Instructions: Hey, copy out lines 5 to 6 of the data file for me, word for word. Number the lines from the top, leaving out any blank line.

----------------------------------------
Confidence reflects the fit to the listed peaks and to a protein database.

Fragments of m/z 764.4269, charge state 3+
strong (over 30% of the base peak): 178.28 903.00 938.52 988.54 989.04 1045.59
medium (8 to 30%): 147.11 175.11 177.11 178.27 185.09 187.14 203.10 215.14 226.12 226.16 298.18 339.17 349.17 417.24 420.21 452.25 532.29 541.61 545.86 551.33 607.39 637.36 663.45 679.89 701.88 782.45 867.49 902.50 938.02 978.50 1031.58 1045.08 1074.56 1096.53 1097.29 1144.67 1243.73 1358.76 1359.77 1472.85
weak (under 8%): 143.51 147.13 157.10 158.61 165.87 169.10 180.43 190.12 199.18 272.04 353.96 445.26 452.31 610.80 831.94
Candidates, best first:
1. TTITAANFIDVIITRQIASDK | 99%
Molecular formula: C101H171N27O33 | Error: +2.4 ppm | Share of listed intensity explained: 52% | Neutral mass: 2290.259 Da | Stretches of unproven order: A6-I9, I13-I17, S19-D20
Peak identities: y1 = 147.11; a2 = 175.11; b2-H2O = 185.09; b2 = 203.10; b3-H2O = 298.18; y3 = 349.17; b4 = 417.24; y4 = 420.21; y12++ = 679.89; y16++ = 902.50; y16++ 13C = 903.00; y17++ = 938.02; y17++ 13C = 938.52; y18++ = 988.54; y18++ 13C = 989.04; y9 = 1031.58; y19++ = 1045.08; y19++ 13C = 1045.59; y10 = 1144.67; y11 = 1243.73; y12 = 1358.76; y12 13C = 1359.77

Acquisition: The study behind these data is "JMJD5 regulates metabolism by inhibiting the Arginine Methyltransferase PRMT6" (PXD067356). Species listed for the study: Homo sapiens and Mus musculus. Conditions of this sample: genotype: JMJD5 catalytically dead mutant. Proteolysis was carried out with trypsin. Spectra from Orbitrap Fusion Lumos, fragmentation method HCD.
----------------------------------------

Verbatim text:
weak (under 8%): 143.51 147.13 157.10 158.61 165.87 169.10 180.43 190.12 199.18 272.04 353.96 445.26 452.31 610.80 831.94
Candidates, best first: